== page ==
Notes: Salting the water keeps more minerals and flavor in the vegetables. As an appetizer, figure 1/2 to 1 cup cooked vegetables per person. As a side dish, figure 1 1/2 to 2 cups per person if you don’t serve a tossed salad or cooked greens in the meal.
3 medium carrots (about 3 cups), peeled and cut into finger-like sticks for dipping
1 medium cauliflower (about 5 cups), cut into florets with enough stem to hold on to
1 pound asparagus (about 4 cups), woody bottom portion discarded where it breaks easily, remaining stems cut into 2-inch lengths or broccoli cut into bite-size florets
1 medium-size sweet red bell pepper, halved, cored, seeded, cut into 1-inch wide strips
1 sweet yellow bell pepper, halved, cored, seeded, cut into 1-inch wide strips
3 to 4 quarts of filtered water for cooking
1 1/2 or 2 teaspoons unrefined sea salt (1/2 to 1 teaspoon per quart of H20)
Additional filtered water
8 or more cups of ice for chilling the vegetables after cooking
1. Arrange each kind of sliced vegetable in a separate bowl.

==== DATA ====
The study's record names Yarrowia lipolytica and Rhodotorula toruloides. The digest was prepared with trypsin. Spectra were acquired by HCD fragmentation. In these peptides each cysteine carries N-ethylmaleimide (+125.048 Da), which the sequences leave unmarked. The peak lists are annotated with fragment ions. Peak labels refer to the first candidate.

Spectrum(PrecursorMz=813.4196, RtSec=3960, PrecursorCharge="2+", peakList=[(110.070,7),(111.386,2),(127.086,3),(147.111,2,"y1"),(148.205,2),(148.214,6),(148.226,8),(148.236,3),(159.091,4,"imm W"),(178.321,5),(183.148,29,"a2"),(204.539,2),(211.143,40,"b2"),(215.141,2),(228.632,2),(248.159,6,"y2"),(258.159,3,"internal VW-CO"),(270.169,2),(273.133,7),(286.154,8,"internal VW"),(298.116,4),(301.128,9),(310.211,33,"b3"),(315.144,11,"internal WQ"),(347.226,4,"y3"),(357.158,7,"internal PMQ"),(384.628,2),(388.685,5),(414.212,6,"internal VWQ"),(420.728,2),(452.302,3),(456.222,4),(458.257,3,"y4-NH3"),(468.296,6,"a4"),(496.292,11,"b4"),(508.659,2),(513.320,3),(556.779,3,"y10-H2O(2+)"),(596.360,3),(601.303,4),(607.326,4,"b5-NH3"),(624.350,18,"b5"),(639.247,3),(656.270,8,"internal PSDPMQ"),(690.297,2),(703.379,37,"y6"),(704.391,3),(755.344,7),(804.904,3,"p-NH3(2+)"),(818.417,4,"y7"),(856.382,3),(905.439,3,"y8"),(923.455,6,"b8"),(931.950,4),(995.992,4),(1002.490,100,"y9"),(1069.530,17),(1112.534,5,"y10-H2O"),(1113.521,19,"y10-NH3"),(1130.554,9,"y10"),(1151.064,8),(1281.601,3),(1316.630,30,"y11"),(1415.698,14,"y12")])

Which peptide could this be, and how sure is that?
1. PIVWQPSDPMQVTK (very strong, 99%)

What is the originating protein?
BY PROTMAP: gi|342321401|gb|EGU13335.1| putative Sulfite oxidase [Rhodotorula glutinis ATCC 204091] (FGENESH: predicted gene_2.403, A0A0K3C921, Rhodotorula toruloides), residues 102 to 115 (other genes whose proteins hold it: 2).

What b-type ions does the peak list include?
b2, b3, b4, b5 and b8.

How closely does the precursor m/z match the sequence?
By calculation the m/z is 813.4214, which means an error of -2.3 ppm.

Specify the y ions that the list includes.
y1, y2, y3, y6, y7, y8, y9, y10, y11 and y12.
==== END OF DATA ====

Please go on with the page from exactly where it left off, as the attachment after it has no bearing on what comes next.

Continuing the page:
2. Salt the water and bring it to boil in a covered 4 to 6-quart pot over high heat. Set a pasta insert into the water, at least 3-inches deep, or have a large Chinese skimmer on hand. Prepare an ice bath (filtered water with plenty of ice) in a large bowl.
3. Cook each kind of vegetable separately but in the same water in this order: carrots 30 to 60 seconds; cauliflower or broccoli 2 to 3 minutes; asparagus and daikon radish 1 to 2 minutes; peppers 30 to 60 seconds. Let the water return to boil before adding vegetables; watch clock to avoid overcooking. Leave lid off during cooking.
4. Use the pasta insert or Chinese skimmer to quickly transfer cooked vegetables to the reserved ice bath to stop the cooking and set the color. Leave vegetables in the ice water until cool to the touch (about 2 minutes), drain in a colander, and then squeeze to remove excess water, or pat dry. Add more ice to the bowl as needed. While one vegetable cools, cook the next kind, and then transfer to ice water, then colander.
5. Arrange vegetables on one or more platter(s) and serve with dips, or transfer to glass jars or bowls with lids. Refrigerate and use within 3 days. Do not reheat.
Entire recipe: 565 calories, 35 g protein, 104 g carbohydrate (32 g fiber), 1 g fat, 784 mg calcium, 797 mg sodium
1 heaping cup: 47 calories, 3 g protein, 9 g carbohydrate (3 g fiber), 65 mg calcium, 65 mg sodium
Source: The Garden of Eating: A Produce Dominated Diet & Cookbook by Rachel Albert Matesz & Don Matesz (Planetary Press, Copyright 2004)